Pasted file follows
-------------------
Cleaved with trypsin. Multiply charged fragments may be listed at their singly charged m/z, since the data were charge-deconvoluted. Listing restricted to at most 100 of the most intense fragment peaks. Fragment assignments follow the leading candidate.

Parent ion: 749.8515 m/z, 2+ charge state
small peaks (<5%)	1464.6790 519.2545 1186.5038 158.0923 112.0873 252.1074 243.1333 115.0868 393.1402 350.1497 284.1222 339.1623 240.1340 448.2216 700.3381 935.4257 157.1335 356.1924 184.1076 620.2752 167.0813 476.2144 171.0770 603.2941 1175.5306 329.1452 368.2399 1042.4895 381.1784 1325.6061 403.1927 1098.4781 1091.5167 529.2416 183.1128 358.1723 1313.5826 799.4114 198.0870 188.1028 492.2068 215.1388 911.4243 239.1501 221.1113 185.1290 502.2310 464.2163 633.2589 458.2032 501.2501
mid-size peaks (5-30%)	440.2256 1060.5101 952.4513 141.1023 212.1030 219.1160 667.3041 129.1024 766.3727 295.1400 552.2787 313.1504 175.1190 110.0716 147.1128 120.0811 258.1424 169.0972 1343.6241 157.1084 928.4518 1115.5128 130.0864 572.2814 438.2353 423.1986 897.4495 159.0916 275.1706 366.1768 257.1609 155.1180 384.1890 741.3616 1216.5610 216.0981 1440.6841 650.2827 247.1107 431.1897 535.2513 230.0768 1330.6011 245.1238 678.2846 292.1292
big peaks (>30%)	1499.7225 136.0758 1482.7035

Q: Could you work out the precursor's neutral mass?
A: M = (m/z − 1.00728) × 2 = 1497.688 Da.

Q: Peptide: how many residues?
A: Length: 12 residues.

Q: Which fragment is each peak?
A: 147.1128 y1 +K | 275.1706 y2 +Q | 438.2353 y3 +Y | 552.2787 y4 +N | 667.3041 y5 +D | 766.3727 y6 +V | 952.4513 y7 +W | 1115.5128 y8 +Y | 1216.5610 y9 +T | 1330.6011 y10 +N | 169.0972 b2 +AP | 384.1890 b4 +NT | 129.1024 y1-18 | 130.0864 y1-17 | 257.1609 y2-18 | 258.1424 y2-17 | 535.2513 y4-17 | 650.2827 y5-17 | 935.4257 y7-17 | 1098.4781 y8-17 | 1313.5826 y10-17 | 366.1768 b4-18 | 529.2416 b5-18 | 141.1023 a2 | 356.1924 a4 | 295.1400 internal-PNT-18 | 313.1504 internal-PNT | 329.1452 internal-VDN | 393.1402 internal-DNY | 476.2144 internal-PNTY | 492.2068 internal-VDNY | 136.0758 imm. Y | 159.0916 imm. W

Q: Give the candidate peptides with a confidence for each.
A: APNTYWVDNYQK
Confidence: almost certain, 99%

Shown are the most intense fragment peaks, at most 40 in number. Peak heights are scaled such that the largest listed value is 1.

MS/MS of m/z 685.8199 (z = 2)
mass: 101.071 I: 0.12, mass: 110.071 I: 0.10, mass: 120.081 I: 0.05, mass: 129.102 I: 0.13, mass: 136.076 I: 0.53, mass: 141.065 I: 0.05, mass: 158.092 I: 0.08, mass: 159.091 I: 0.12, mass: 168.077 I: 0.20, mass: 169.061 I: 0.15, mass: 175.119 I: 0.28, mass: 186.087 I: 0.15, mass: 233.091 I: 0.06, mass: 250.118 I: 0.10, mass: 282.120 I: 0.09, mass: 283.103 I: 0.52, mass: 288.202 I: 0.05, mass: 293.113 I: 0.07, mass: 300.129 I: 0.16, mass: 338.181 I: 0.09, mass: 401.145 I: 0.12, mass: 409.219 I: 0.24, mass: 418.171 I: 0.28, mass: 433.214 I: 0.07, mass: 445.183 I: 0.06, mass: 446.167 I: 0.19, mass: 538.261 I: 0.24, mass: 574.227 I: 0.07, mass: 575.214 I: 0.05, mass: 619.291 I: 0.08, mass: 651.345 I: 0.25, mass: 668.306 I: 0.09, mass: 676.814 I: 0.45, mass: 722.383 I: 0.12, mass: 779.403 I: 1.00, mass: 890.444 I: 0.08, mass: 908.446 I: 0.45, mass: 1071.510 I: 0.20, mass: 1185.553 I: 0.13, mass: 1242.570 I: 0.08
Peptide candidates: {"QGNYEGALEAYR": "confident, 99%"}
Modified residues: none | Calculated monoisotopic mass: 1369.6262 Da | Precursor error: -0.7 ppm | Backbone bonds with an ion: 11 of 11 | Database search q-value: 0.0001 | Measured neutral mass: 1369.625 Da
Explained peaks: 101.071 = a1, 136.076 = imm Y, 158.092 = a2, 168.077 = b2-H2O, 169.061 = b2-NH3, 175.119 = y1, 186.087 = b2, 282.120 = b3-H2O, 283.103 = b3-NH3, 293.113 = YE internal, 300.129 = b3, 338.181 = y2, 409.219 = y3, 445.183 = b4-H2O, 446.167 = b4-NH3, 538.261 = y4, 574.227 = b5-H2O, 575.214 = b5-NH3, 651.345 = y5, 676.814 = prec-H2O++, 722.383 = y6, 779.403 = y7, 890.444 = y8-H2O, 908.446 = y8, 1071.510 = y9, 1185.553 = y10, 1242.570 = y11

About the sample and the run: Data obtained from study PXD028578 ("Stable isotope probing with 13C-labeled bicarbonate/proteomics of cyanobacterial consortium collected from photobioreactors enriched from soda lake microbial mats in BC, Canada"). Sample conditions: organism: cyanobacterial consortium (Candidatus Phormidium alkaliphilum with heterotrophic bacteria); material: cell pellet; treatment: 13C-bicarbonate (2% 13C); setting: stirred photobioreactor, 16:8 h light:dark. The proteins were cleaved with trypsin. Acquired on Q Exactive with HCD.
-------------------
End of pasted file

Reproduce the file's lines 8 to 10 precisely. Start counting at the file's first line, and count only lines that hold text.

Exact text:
Q: Peptide: how many residues?
A: Length: 12 residues.

Q: Which fragment is each peak?